OLD FORT — Visitation to Mountain Gateway Museum in Old Fort for October 2012 was up 79.3 percent over October 2011. The three day Oktoberfest, an increase in school groups and more on-site weddings all contributed to the increased October numbers.
“In addition to a beautiful fall season here in the mountains, numerous factors have made October a great month for us. We have had good partnerships, great programs, and a wonderful response from the public to our ongoing community outreach,” explains Site Administrator Terrell Finley. “We also are finding that our online presence and social media posts are heightening awareness to the museum and our many offerings.”
Local partnerships with organizations like the Old Fort Chamber of Commerce and the McDowell County Tourism Authority have been extremely beneficial. “I can’t say enough good things about the authority and Director Carol Price. They provide advertising assistance, keep us advised of upcoming opportunities, and even funded the printing of rack cards,” Finley concludes.
The word is getting out about the rustic charm of the amphitheater as a memorable venue for weddings. The natural beauty continues to draw couples to the site for idyllic summer weddings and for fall weddings with rich autumn hues, and beautiful photographs in any season.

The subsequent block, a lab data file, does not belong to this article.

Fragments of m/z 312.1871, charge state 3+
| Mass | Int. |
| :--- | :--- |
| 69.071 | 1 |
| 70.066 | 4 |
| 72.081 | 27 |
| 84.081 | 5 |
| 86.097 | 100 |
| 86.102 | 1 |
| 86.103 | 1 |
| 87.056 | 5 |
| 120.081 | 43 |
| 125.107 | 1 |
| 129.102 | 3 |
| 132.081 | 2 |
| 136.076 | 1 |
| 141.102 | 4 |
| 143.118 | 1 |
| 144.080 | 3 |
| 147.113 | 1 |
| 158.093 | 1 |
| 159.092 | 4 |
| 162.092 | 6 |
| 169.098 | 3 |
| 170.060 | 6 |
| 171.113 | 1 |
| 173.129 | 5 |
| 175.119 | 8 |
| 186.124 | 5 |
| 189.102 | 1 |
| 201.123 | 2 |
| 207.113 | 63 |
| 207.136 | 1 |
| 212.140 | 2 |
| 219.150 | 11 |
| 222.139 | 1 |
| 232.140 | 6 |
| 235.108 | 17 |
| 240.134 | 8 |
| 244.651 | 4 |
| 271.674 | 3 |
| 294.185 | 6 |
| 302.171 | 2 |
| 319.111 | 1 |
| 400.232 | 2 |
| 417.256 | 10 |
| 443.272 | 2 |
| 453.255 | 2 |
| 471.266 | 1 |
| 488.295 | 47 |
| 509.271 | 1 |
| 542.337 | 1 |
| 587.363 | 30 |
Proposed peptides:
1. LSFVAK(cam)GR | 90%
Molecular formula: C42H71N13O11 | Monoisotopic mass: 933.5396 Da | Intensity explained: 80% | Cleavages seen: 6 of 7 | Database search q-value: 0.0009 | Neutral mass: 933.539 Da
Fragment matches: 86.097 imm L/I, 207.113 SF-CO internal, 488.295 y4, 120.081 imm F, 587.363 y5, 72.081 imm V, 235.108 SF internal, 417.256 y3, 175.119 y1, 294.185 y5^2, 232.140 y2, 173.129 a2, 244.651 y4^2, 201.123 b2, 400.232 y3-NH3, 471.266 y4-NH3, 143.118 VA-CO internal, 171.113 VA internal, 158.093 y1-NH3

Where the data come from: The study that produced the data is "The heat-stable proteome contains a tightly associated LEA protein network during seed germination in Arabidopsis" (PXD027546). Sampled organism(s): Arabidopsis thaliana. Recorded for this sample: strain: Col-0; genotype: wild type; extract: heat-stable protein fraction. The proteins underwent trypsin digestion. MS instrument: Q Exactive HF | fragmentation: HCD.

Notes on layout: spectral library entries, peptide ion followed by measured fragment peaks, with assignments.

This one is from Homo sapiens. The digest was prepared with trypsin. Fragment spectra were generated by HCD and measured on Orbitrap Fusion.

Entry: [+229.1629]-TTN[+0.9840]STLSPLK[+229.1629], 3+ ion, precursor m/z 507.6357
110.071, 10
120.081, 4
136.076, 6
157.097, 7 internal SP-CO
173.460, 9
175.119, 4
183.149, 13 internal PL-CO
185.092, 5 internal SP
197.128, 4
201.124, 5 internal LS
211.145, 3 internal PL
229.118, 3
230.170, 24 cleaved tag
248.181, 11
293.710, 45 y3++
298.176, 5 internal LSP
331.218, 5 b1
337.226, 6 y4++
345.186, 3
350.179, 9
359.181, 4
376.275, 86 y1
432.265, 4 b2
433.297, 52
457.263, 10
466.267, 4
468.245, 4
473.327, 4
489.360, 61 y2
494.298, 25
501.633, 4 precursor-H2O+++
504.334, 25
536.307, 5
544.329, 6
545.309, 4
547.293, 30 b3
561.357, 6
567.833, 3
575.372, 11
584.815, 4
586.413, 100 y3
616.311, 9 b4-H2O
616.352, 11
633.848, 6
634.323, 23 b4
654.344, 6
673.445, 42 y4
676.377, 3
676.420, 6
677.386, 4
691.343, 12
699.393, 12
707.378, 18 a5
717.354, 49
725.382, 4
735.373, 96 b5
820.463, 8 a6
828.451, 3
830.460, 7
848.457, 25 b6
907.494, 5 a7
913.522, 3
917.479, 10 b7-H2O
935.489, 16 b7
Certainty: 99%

School groups from western and central North Carolina, primarily fourth and eighth graders, come to see how settlers on North Carolina’s western frontier lived in the 1800s. Two 19th century log cabins and exhibits on folk medicine and moonshining are among features that provide enriching details to history taught on the printed page.
The museum site also features a N.C. Wildlife Resources trout stream (part of their Mountain Heritage Trout Waters), and is a member of their tackle loaner program.
This most successful fall at Mountain Gateway is part of a trend at museums and State Historic Sites within the N.C. Department of Cultural Resources, where the web presence is increasing through www.ncculture.com, and Facebook and Twitter activity.
“Visitors are discovering that our state supported historic sites and museums offer great family fun,” says Cultural Resources Secretary Linda Carlisle, who noted that state history museums overall are seeing an increase in visitation, including a 37 percent increase during October over the previous October.
Since becoming a state museum in 1979, the Mountain Gateway Museum has showcased the rustic frontier life on the western edge of North Carolina’s expansion in the 1800s. Mountain Gateway presents three annual programs, including Pioneer Day in April, the North Carolina Gold Festival in June, and Oktoberfest. It also presents 2nd Saturday programs in June, July and August, as part of a statewide initiative of Cultural Resources launched in 2010.
New this year will be expanded holiday programs. Mountain Gateway will be on the Old Fort Tour of Homes on Dec. 7-8, and will be open 6-9 p.m. The site will be decorated and refreshments will be served. Community churches will also present a live nativity scene on the tour dates.
For additional information call (919) 807-7389. The Mountain Gateway Museum is a unit of N.C. Department of Cultural Resources. For more information on North Carolina arts, history and culture, visit Cultural Resources online.